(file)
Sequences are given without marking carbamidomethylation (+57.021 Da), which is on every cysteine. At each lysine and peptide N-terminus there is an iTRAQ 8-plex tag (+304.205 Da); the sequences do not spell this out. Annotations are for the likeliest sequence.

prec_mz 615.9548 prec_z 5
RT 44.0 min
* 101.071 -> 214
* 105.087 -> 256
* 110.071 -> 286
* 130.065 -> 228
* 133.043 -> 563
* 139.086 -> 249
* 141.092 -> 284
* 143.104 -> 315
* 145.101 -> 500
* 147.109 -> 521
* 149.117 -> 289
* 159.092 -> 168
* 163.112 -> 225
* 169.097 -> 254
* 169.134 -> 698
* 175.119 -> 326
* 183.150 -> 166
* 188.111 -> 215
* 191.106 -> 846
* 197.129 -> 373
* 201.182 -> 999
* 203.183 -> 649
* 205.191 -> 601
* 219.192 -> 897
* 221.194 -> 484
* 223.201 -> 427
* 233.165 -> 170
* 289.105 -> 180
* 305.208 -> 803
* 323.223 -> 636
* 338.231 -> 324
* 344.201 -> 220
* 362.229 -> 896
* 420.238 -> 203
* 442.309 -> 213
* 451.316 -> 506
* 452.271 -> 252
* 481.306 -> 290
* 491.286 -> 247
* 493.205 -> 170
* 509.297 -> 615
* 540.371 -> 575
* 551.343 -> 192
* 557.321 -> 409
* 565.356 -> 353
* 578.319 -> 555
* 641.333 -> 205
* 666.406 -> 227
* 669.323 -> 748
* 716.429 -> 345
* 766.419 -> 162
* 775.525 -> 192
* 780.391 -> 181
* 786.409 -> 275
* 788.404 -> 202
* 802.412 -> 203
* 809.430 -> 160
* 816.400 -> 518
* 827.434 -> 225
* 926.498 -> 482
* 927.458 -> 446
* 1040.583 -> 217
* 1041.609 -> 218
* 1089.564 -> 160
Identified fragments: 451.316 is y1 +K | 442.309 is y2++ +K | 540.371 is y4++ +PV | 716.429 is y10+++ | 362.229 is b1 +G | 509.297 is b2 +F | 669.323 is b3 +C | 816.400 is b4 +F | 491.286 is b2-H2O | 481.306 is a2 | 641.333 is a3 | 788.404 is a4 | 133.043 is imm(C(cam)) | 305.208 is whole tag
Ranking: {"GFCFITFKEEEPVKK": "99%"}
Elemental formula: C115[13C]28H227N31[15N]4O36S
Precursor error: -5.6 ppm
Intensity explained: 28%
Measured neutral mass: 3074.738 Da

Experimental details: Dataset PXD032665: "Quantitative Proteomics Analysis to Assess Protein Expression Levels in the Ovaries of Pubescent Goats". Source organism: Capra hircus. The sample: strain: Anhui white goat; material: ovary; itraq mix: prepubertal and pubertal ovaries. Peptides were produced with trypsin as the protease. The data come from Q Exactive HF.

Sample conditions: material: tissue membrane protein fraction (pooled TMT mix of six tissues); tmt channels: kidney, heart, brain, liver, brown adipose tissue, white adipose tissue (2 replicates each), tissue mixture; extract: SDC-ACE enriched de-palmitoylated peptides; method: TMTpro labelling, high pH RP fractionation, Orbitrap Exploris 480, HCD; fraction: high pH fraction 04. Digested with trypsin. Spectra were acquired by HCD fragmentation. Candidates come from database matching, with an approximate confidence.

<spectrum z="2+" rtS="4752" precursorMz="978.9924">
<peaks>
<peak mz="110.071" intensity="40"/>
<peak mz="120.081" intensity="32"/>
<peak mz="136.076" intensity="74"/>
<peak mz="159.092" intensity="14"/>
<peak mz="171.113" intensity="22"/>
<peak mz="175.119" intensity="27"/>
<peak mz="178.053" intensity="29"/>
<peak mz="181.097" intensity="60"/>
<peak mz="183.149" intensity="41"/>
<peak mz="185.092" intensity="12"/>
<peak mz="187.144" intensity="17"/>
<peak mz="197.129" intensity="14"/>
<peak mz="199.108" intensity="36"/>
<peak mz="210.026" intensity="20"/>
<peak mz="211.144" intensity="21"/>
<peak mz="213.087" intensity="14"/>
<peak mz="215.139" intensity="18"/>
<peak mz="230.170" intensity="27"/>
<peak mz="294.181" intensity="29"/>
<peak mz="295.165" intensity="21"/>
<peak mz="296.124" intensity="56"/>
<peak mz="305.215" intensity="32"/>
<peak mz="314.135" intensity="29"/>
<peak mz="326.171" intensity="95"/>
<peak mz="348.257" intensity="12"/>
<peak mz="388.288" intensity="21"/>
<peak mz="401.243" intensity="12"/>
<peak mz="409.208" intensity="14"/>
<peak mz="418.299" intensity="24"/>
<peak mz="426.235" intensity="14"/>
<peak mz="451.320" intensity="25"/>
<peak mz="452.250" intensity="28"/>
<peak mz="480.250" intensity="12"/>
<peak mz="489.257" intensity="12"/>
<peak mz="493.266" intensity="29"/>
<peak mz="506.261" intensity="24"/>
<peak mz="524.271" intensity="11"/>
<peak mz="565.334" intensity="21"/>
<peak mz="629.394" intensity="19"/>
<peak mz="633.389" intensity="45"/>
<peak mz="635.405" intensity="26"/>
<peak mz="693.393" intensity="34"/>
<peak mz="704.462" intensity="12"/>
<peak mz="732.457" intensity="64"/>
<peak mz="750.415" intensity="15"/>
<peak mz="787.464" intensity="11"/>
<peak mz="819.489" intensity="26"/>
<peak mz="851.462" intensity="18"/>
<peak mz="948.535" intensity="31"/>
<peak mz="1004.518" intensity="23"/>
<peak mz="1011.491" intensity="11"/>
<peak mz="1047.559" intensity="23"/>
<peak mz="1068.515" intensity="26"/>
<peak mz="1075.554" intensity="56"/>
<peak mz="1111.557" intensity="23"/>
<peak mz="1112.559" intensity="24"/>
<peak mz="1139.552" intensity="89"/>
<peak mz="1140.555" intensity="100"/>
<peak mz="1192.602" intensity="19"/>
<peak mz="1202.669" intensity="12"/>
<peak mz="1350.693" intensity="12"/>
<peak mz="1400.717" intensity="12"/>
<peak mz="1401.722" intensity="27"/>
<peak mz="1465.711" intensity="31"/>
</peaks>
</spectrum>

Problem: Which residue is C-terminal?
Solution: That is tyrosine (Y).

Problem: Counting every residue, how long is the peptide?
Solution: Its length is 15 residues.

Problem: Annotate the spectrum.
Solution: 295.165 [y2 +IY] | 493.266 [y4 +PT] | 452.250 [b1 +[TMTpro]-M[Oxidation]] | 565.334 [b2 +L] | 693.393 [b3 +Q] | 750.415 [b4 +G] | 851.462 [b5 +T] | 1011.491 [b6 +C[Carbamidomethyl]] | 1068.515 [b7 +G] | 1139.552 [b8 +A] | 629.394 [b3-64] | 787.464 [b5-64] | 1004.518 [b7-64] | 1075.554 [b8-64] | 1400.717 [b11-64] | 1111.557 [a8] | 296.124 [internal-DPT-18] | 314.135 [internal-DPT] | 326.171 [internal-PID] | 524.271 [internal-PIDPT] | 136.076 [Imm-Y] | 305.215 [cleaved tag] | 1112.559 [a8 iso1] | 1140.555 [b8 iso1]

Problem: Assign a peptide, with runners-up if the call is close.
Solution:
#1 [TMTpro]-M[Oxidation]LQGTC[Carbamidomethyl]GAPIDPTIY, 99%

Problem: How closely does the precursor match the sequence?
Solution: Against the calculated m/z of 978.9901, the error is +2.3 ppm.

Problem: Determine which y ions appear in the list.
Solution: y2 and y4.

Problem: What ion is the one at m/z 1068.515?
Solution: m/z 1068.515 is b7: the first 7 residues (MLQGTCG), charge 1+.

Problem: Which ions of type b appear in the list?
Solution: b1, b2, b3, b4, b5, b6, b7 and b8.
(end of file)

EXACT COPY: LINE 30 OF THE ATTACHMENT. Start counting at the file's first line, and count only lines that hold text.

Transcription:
* 233.165 -> 170